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Construction lien: The basics of this construction lien law issue

by | Jan 11, 2021 | Construction Law

Contractors need to be paid for the work they’ve done. One law that aids contractors in collecting the debts due to them is a construction lien. Learn about the basics of using construction liens and the deadlines for contractors and subcontractors in Wisconsin.

What is a construction lien?

A construction lien is a legal resource that allows contractors or subcontractors to place a lien on the title to property on which work has been performed. This often leads to the contractor getting paid for work they performed on a property or project. A construction lien claim involves an owner or general contractor (also known as a prime contractor) who has not paid a contractor the agreed upon sum for work performed. The lien is placed on the owner’s title to the property, which makes it extremely difficult for an owner to sell, refinance, or otherwise dispose of a piece of property without first satisfying the lien.

Wisconsin lien timelines

Notice of lien rights

Preserving your lien rights in Wisconsin is a fairly complex and deadline-driven process. If one step in the process is not satisfied, the contractor is out of luck with respect to his/her lien rights.

Subchapter 1 of Wisconsin Statute Chapter 779 sets forth the rules, procedures, and timelines for creating, maintaining, and executing a construction lien. This article is intended to provide a very high-level overview of the process and does not contain a step-by-step manual for perfecting a construction lien. There are many variables in the construction lien process and accurate legal advice depends entirely on your specific set of facts. You should contact an attorney well-versed in dealing with the Wisconsin construction lien law, such as the attorneys at McDonald & Kloth, LLC, if you have any questions regarding the process.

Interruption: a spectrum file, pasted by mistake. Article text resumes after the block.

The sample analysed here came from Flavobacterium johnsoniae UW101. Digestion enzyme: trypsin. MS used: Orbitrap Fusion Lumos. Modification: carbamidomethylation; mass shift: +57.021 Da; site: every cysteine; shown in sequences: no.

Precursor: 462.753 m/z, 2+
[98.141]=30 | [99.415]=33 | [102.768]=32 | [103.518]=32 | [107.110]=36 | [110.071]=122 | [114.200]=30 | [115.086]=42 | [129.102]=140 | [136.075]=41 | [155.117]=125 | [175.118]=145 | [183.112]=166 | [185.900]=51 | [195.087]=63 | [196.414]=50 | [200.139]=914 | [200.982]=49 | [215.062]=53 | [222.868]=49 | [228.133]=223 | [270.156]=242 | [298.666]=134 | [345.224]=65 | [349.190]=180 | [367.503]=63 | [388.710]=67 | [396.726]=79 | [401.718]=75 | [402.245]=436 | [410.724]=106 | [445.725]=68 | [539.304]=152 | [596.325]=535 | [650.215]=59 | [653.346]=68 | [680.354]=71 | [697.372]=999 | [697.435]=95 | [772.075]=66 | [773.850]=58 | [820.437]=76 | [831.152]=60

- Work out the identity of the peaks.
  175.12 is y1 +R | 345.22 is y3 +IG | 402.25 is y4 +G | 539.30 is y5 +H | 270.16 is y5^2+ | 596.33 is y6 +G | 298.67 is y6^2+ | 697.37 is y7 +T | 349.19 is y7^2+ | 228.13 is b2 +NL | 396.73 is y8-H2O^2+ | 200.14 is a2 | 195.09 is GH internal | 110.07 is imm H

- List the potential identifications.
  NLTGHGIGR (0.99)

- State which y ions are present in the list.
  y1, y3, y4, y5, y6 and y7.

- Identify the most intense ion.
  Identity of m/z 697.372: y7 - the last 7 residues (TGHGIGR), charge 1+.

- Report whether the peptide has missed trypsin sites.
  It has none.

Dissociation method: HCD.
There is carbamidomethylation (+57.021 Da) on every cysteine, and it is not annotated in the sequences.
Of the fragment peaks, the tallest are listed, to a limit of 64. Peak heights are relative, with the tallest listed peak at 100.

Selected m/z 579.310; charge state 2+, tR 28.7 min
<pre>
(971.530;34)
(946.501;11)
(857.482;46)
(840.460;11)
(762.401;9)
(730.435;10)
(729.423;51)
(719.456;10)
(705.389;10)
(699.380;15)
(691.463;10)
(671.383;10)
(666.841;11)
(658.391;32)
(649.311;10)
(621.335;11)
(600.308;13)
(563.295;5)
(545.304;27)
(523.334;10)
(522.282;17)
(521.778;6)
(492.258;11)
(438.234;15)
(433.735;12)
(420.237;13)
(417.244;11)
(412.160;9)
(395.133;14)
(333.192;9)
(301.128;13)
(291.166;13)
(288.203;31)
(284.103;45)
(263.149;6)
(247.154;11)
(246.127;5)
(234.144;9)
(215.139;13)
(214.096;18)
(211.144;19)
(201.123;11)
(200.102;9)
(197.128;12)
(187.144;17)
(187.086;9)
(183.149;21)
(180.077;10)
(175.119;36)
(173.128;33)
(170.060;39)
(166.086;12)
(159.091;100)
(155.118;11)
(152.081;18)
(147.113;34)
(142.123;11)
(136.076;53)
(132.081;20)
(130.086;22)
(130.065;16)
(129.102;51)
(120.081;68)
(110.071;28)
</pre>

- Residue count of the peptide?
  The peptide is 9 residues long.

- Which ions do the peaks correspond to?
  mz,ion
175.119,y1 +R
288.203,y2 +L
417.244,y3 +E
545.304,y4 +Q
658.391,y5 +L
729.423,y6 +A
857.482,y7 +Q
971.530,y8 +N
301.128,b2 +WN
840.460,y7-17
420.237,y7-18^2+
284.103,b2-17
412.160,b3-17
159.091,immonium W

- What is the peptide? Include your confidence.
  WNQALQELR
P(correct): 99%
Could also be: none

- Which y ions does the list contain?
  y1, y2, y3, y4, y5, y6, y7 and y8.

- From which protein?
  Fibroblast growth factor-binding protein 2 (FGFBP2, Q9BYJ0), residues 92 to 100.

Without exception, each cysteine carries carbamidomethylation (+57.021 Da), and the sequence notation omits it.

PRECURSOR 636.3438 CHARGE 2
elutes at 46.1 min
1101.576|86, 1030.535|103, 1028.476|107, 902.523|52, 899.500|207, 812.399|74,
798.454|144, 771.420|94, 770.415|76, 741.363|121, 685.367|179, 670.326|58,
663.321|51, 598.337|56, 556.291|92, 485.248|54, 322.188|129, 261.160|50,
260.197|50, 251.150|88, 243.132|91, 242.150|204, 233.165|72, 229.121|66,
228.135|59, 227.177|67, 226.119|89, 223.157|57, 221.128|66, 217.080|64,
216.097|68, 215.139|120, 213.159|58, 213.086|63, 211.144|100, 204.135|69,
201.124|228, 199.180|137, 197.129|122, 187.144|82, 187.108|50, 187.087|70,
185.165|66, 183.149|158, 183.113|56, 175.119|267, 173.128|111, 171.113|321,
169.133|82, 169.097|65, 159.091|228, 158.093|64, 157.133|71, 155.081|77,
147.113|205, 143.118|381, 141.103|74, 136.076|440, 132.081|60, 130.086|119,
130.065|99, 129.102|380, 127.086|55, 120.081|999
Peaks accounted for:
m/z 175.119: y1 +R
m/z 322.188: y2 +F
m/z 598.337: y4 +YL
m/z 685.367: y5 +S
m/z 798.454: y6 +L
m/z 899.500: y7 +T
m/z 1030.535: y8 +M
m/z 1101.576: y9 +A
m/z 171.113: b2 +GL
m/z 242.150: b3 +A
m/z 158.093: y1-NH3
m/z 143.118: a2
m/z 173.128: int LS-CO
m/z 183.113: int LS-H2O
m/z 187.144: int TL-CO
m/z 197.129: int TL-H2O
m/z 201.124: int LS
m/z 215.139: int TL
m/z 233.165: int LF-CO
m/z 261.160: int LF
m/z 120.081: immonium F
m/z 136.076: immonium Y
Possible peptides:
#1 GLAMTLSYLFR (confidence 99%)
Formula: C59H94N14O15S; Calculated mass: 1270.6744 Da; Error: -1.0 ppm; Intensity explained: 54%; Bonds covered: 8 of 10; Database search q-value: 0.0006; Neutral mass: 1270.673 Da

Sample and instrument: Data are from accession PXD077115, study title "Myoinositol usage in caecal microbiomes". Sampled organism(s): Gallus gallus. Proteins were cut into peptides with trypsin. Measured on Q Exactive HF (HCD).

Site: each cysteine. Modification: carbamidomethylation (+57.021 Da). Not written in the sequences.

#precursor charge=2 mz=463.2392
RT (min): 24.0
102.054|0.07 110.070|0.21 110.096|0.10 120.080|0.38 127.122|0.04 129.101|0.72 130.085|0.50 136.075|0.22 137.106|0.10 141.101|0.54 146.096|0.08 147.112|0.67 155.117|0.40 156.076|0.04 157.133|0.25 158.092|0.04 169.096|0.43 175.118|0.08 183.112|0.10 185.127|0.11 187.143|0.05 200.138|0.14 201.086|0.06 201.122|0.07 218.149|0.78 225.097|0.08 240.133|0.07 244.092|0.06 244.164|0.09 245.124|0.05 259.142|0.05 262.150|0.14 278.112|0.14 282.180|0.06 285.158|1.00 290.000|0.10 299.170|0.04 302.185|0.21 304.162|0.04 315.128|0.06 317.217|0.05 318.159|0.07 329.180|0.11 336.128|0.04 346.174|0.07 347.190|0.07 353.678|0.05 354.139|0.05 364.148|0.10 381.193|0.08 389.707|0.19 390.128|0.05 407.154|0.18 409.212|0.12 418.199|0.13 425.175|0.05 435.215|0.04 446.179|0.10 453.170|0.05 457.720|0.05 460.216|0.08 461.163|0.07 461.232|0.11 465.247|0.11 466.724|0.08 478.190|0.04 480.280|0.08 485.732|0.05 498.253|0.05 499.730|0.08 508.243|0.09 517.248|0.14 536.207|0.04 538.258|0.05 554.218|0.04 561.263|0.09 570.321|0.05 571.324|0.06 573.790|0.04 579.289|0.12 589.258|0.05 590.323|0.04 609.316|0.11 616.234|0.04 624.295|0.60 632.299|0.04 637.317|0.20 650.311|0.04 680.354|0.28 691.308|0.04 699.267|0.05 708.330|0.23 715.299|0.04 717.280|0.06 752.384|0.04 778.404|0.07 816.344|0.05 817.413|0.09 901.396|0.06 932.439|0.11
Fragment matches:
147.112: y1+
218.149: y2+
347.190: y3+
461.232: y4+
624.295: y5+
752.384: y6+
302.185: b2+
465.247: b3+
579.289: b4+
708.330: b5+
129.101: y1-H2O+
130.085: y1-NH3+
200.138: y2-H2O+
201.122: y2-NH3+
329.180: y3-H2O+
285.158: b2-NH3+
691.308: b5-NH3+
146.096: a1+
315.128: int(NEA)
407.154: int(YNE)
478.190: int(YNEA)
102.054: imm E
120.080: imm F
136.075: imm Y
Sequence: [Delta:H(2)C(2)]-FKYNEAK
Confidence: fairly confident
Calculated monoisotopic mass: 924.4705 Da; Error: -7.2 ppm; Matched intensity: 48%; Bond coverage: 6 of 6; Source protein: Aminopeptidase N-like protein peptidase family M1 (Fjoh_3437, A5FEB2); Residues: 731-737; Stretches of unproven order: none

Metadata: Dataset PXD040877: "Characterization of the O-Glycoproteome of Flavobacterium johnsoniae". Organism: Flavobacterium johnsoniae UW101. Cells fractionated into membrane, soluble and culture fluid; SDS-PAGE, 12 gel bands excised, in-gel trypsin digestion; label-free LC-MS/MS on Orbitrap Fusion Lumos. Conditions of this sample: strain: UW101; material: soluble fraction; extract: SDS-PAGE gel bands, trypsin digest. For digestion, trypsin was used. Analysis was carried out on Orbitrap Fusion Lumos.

Generally, there are two categories of construction lien claimants: (i) general (or prime) contractors, and (ii) subcontractors, suppliers, and vendors.

With limited exception, a notice of lien rights must be provided to the owner of the property within a certain period of time. Exceptions to this notice requirement include (i) laborers employed by a prime contractor or subcontractor, (ii) any lien claimant who has contracted directly with the owner unless the claimant is a prime contractor subject to other notice requirements, (iii) any lien claimant who performing work where more than 4 family units are being provided or added if the improvement is wholly residential, OR in any case where the improvement is partially or wholly nonresidential; and (iv) any lien claimant other than a prime contractor who performs work on a project where the prime contractor is not required to give notice.

Prime Contractors

A written notice of lien rights needs to be provided to consumers in the written contract provided by the contractor. If there was no written contract, the contractor needs to create and serve the lien notice within the first ten (10) days of labor, services, materials, or plans being performed or delivered. Wisconsin Statute 779.02(2)(a) requires the following notice: